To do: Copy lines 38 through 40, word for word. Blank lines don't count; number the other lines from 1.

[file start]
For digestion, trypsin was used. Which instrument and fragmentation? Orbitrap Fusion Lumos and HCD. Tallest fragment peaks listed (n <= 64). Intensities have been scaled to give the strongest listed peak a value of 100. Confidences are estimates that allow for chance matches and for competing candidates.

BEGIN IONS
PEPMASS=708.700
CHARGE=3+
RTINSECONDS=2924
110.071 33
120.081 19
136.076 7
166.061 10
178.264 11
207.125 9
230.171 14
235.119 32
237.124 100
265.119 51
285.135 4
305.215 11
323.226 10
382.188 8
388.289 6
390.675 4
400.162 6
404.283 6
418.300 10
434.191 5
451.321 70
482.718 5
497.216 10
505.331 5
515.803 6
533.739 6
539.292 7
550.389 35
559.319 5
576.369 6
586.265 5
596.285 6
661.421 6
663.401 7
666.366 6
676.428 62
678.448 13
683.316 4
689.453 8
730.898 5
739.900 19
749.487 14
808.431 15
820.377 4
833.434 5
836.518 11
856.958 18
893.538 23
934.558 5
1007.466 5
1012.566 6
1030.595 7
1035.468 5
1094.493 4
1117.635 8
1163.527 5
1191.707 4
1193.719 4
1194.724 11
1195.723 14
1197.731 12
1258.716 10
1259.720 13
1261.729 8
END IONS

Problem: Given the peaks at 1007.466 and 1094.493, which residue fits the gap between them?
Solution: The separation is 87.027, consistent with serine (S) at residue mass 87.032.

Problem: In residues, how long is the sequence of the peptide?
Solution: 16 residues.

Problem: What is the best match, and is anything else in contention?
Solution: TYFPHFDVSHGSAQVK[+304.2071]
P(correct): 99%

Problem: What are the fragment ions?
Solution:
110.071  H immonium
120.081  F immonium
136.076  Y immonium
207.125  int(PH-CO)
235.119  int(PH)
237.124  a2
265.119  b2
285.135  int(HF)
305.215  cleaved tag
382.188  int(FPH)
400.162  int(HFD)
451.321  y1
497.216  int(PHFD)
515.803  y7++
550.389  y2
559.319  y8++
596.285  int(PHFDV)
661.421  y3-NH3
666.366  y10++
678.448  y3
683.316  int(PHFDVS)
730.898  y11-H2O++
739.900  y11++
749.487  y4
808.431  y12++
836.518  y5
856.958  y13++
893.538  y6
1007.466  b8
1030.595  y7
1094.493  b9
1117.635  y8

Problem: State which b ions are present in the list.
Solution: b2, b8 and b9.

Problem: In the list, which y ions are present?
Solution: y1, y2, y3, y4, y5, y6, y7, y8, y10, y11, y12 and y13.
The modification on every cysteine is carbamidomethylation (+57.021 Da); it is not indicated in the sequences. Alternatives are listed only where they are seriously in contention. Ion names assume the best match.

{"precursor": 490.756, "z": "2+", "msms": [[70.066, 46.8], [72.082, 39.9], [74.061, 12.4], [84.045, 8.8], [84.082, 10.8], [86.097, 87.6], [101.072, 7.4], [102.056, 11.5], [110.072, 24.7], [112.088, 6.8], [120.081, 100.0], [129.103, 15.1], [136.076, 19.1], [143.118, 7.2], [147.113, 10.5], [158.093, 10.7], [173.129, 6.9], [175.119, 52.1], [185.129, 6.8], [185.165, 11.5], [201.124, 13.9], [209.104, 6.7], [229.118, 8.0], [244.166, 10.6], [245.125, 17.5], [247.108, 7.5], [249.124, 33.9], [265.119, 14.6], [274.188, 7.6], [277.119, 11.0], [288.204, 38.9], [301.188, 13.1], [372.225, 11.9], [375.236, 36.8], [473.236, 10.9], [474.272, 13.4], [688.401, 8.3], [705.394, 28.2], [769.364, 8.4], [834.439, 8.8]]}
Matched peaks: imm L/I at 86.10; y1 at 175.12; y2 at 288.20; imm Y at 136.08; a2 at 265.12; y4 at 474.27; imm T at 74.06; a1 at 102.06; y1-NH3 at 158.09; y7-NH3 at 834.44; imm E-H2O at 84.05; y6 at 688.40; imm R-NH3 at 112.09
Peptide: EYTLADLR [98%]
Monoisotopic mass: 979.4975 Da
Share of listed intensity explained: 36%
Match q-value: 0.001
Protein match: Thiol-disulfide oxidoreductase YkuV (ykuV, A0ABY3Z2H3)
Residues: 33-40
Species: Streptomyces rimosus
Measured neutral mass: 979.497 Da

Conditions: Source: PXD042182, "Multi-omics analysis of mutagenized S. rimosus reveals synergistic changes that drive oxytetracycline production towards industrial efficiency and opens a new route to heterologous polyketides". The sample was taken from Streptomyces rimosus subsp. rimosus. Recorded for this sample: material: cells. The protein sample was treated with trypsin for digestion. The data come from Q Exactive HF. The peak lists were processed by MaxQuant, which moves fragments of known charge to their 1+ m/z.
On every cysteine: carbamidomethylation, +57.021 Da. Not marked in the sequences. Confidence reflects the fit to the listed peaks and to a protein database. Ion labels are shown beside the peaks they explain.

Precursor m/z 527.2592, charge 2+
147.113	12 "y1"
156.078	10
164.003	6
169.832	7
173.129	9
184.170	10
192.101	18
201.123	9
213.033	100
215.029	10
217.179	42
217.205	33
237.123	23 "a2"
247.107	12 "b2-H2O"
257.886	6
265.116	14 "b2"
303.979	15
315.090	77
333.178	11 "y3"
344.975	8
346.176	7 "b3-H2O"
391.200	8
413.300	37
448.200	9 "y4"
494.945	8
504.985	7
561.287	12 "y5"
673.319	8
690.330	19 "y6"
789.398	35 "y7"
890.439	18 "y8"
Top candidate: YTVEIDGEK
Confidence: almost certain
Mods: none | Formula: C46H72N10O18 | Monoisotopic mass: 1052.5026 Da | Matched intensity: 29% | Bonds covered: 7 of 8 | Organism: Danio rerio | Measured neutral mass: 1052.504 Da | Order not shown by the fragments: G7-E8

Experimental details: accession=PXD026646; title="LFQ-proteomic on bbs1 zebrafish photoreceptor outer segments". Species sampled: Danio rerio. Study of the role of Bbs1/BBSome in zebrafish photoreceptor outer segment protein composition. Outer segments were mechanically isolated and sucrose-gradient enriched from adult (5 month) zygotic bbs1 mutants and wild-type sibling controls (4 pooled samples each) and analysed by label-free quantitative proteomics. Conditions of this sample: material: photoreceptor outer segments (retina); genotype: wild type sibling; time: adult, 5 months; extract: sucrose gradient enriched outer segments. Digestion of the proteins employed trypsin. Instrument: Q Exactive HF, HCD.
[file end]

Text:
661.421 6
663.401 7
666.366 6